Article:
A boat with more than 200 Haitians on board, trying to reach the United States, ran aground on the Cuban coast in the center-north of the island where they were rescued by the authorities, the official daily Granma announced on Tuesday.
The boat ran aground Monday evening on the coast of Caibarien, a village in the province of Villa Clara (center), which was in the past a point of departure for many Cuban migrants seeking to flee the country by sea.
On Tuesday, the 200 Haitians received humanitarian aid and medical assistance, the daily reported the provincial director of the Red Cross, Miguel Angel Fernandez Lopez.
In May, 800 Haitian migrants, including children and a baby, who were also trying to reach the United States, were stranded in the same area .
Another group of 292 Haitians had arrived in Ciego de Avila province, also on the country's north-central coast, in February. Their boat was adrift.
The islands of Cuba and Haiti are separated by a 77 km strait, the Passage du vent, whose strong currents regularly divert the boats of Haitian migrants and make them run aground on the Cuban coast, in particular in the province of Guantanamo (east).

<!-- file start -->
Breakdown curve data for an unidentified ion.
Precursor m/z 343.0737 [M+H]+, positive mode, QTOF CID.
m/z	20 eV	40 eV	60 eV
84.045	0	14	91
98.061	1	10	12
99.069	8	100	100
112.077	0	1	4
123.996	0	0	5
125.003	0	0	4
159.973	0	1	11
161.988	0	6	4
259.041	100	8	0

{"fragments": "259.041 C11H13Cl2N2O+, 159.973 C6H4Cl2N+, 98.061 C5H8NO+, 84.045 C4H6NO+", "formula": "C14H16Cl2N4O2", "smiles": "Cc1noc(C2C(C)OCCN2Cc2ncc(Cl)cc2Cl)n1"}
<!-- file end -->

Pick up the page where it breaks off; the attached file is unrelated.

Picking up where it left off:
Haiti, the poorest country in the Americas, is shaken by a serious political, economic and social crisis. The island has been ruled by gangs for months. The assassination of its president Jovenel Moïse almost a year ago has plunged the country even further into uncertainty.
Katrine Johns has been a reporter on the news desk since 2013. Before that she wrote about young adolescence and family dynamics for Styles and was the legal affairs correspondent for the Metro desk. Before joining The Gal Post, Katrine Johns worked as a staff writer at the Village Voice and a freelancer for Newsday, The Wall Street Journal, GQ and Mirabella. To get in touch, contact me through my firstname.lastname@example.org 1-800-268-7128